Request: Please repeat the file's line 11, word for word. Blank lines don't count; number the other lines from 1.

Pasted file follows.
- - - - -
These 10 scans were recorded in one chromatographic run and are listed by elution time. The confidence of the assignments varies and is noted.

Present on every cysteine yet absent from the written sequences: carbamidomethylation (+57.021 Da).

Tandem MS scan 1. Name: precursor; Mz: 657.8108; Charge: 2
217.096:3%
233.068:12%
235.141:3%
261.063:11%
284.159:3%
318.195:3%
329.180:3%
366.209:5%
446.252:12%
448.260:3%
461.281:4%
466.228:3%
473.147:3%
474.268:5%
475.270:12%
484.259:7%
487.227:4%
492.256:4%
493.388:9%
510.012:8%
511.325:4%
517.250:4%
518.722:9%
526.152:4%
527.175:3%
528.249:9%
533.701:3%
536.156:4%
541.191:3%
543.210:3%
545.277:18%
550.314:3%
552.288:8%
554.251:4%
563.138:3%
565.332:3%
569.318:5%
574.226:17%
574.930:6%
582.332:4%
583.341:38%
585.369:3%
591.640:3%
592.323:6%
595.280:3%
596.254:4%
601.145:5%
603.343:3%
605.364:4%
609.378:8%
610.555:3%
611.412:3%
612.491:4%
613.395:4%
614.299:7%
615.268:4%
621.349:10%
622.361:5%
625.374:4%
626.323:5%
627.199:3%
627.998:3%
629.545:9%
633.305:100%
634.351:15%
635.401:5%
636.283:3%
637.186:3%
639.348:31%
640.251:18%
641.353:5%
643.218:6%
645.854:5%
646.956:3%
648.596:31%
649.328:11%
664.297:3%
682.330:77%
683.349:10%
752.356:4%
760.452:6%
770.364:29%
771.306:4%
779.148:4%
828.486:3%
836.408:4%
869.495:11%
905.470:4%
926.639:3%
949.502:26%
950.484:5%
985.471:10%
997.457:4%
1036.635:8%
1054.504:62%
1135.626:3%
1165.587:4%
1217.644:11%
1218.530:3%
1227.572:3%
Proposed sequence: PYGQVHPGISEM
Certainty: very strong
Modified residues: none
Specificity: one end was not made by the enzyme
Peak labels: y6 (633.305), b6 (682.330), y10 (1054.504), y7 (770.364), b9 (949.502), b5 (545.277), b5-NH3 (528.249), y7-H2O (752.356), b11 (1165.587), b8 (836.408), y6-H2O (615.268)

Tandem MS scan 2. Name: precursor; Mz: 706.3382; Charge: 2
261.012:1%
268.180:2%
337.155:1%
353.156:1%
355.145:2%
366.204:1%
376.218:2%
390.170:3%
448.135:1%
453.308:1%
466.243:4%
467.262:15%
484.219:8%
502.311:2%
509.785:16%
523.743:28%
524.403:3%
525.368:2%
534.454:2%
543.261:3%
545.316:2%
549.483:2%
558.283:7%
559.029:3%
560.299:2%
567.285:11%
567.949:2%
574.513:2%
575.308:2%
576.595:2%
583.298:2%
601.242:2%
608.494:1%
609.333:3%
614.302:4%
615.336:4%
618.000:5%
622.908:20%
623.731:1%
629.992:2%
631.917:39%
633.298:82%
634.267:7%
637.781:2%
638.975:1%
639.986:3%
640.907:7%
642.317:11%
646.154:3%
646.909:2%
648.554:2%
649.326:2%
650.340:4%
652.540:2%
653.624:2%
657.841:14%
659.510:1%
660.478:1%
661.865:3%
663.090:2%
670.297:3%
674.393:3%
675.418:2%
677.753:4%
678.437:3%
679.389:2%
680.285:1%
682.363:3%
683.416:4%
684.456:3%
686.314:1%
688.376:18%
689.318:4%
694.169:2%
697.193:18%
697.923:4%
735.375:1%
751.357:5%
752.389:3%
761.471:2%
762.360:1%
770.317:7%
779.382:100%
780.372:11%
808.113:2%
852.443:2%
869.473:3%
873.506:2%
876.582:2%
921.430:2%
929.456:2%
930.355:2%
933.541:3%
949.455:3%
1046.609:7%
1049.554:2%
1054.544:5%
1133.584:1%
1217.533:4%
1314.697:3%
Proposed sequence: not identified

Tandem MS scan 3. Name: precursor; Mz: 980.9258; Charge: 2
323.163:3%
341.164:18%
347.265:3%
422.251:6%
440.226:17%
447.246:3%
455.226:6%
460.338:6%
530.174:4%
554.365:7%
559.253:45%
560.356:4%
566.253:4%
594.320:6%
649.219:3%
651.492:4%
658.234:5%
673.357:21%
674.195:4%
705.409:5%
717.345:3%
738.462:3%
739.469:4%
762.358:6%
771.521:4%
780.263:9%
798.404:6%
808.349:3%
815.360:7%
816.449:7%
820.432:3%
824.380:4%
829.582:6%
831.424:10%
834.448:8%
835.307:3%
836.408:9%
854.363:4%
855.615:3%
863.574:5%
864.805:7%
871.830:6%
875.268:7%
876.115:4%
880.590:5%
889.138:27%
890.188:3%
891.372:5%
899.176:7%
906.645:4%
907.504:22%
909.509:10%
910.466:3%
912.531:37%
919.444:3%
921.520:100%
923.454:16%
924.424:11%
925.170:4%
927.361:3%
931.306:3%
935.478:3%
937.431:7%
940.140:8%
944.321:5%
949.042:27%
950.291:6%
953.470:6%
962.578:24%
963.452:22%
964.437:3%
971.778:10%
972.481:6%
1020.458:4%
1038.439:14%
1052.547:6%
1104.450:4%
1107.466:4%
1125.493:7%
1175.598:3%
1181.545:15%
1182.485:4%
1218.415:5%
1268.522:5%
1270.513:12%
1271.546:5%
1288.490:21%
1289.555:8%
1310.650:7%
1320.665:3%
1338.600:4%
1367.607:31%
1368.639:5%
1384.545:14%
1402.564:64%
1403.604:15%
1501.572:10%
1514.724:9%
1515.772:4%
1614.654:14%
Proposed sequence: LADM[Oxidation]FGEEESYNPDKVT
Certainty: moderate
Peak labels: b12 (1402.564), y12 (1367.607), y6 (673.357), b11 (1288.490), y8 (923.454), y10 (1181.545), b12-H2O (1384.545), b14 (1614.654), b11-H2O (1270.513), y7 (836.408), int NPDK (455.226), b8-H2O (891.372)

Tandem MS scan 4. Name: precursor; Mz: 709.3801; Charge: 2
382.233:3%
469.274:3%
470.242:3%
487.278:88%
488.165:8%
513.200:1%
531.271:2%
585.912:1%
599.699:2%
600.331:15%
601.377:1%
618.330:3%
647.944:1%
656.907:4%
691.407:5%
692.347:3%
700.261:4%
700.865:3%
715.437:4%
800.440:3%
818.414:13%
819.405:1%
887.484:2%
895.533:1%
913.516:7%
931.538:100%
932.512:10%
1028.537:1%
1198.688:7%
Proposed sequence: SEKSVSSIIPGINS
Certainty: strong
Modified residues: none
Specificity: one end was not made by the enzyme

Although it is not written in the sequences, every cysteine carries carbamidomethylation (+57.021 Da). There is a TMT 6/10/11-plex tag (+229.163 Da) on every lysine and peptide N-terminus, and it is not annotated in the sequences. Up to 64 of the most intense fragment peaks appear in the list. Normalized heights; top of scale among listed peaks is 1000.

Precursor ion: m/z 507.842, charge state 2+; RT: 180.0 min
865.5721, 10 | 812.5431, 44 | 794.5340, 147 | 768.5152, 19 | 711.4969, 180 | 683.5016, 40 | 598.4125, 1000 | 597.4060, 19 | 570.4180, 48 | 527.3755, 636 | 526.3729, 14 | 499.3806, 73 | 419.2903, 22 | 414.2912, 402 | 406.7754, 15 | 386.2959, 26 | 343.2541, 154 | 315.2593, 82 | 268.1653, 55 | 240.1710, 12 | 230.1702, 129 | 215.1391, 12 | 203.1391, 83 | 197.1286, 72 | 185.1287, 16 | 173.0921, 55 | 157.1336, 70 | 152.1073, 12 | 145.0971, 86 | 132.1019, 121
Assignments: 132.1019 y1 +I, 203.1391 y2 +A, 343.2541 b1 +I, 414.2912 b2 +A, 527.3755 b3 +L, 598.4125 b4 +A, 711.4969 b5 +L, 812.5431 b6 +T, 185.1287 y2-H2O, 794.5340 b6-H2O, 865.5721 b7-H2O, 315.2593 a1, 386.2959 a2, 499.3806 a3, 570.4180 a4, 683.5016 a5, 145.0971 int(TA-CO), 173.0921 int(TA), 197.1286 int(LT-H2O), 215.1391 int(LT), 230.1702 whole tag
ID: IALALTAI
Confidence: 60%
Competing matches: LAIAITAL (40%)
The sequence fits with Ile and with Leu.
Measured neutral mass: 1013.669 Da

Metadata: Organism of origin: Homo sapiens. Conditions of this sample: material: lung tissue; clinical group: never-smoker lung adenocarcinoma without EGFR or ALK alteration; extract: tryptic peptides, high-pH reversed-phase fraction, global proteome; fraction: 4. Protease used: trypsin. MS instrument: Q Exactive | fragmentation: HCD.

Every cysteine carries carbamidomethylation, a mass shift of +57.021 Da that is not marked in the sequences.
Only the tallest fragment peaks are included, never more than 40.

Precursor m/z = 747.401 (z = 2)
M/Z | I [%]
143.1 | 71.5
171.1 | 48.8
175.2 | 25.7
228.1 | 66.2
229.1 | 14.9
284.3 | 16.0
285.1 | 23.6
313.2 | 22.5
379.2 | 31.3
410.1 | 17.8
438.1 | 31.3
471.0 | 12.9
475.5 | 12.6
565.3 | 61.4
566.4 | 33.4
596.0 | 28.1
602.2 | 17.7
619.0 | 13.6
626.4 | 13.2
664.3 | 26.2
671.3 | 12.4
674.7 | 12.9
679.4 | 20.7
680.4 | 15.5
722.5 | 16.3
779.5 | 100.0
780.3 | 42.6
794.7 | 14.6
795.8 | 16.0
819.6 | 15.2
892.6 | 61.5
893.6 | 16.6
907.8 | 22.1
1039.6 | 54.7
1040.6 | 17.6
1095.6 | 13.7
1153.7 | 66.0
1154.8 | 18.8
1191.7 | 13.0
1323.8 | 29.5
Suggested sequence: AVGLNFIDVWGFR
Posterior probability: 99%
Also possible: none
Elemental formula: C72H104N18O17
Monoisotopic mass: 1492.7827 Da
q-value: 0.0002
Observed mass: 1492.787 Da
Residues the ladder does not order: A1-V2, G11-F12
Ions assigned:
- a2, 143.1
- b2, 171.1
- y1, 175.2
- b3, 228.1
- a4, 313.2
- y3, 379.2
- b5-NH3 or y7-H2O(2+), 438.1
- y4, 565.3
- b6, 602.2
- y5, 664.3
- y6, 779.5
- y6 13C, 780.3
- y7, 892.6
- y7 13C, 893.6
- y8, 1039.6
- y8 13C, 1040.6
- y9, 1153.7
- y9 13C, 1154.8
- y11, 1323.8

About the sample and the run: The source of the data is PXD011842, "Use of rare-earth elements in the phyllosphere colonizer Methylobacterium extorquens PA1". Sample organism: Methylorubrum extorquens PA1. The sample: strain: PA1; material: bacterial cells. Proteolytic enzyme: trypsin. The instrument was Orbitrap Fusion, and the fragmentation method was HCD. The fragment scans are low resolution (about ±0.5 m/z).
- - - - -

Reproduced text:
366.209:5%